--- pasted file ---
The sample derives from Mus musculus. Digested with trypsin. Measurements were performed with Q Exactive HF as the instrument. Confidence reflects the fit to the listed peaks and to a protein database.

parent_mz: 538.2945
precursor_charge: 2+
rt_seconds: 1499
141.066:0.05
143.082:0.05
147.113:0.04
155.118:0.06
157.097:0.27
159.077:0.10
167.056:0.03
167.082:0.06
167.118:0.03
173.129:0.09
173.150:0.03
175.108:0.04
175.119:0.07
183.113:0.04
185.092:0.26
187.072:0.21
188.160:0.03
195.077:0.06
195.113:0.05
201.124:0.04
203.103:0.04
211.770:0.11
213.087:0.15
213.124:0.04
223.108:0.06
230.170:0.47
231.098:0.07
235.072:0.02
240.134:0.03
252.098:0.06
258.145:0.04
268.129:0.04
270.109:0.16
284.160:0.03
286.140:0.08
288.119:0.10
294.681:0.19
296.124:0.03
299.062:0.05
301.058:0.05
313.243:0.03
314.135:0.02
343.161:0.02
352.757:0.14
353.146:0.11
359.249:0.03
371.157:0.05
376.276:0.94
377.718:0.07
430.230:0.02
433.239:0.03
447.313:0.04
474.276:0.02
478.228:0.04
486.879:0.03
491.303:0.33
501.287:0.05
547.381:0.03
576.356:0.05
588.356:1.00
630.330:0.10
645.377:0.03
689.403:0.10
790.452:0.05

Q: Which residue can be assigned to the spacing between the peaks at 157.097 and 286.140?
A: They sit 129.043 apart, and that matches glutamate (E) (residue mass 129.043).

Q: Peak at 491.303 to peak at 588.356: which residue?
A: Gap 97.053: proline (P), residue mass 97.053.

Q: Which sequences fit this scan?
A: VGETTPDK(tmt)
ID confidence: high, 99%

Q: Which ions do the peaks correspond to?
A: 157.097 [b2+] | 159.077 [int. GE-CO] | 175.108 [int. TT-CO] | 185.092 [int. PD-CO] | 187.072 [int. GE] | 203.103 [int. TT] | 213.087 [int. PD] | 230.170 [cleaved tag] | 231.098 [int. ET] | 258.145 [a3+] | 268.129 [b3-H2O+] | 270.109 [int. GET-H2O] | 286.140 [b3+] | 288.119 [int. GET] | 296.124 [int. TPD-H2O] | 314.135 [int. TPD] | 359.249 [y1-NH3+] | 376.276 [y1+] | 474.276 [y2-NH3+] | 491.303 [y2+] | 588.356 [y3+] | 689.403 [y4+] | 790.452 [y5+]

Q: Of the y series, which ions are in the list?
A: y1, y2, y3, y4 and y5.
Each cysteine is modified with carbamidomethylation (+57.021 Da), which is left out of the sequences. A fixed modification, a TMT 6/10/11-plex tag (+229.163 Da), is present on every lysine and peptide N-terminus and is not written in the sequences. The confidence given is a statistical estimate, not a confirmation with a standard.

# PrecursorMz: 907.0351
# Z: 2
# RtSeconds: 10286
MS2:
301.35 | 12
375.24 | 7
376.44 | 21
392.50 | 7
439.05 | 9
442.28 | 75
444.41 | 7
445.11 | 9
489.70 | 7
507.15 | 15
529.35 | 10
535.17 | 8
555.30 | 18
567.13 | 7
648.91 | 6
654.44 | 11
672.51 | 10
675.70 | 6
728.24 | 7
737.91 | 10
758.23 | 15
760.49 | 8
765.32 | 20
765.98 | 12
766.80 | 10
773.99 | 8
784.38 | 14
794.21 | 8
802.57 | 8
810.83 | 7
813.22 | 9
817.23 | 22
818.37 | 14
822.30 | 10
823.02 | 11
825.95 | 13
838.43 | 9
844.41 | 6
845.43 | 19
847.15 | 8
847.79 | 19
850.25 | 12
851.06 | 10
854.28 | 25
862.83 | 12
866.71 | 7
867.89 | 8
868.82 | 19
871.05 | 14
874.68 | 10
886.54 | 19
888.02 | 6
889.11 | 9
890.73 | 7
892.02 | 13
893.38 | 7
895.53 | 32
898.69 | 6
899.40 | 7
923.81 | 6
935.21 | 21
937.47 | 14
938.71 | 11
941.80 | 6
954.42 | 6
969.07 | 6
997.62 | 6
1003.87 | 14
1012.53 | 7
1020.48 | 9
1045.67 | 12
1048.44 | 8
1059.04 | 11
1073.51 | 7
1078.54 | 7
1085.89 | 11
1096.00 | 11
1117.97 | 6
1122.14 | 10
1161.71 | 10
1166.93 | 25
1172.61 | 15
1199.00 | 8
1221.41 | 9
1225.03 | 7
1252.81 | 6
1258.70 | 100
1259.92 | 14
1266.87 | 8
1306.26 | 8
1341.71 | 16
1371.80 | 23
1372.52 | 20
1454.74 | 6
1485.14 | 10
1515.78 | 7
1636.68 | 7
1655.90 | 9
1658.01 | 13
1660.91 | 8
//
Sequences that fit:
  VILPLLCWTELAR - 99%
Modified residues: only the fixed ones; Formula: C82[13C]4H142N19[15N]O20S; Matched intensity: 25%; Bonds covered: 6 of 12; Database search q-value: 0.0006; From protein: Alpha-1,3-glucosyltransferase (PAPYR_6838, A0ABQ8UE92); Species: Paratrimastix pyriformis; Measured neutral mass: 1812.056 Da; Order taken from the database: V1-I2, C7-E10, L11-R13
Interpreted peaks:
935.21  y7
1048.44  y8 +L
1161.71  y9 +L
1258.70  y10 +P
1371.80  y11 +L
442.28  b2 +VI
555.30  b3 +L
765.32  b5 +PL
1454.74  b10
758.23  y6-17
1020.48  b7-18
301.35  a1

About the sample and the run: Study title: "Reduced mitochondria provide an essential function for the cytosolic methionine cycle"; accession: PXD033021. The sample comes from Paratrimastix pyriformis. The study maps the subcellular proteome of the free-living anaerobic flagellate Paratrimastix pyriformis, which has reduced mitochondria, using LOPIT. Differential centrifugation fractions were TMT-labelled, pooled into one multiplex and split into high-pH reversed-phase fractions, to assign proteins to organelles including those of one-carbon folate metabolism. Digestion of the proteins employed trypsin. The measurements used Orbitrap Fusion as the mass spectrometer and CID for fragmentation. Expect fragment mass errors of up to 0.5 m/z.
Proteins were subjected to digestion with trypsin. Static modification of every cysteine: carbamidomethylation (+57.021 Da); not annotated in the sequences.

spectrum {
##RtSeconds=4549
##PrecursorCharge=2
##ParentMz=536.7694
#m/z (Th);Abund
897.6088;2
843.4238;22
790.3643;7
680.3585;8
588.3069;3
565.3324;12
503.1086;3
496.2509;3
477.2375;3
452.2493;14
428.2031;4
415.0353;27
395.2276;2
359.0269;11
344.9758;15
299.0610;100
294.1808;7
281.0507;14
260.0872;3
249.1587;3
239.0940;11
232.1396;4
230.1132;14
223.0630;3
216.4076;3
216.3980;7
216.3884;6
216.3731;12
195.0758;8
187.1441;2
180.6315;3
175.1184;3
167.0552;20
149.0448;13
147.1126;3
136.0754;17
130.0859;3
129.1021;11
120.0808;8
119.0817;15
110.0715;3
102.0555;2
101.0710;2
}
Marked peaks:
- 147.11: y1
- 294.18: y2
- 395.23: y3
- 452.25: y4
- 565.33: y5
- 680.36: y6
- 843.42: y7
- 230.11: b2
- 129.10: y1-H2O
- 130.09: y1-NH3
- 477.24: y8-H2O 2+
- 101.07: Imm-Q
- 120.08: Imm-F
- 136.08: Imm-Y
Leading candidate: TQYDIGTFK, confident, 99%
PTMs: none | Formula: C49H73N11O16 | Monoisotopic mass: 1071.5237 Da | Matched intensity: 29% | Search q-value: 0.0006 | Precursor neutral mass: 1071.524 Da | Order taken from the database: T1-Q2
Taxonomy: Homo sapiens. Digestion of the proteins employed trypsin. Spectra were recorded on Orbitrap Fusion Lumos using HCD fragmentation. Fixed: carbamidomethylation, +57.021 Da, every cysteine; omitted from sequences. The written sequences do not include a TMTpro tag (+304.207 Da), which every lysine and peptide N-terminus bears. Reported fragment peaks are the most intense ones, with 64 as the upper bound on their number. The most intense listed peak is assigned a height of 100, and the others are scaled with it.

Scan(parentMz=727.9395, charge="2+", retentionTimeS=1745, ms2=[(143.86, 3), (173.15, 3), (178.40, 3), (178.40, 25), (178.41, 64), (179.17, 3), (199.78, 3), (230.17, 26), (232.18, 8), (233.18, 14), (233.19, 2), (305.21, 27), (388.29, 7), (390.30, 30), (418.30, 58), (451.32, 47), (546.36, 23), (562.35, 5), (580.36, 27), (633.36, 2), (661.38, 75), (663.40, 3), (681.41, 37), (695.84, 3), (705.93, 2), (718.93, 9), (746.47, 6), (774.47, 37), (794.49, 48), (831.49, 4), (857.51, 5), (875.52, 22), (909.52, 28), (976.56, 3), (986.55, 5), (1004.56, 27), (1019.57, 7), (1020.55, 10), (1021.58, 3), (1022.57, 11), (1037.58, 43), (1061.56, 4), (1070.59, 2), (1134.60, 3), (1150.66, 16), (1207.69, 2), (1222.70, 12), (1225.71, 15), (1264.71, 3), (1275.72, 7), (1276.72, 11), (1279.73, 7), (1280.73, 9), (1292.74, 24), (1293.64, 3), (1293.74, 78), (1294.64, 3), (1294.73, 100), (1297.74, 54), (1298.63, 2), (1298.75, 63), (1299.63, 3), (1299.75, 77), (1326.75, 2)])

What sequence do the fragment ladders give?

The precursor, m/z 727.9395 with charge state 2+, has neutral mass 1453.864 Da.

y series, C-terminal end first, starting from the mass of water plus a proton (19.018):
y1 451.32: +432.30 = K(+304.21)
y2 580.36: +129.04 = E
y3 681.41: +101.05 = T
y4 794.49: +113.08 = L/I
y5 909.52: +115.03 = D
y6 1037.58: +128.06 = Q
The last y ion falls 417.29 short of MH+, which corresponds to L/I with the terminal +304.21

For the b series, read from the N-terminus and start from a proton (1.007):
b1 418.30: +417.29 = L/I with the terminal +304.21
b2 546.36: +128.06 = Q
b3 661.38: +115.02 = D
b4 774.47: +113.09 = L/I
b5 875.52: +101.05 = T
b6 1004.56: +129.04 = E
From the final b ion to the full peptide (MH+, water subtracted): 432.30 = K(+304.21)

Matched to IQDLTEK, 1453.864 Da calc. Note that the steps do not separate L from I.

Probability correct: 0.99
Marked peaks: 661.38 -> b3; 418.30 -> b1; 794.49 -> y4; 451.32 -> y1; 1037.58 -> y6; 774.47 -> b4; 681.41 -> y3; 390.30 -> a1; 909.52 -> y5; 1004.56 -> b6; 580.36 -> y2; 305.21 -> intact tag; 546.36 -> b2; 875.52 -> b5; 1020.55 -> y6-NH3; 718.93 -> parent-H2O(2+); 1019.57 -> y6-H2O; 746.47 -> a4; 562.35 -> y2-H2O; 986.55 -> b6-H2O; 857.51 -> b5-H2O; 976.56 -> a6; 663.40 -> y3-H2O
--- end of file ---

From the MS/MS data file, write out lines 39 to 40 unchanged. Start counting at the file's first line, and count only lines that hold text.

286.140:0.08
288.119:0.10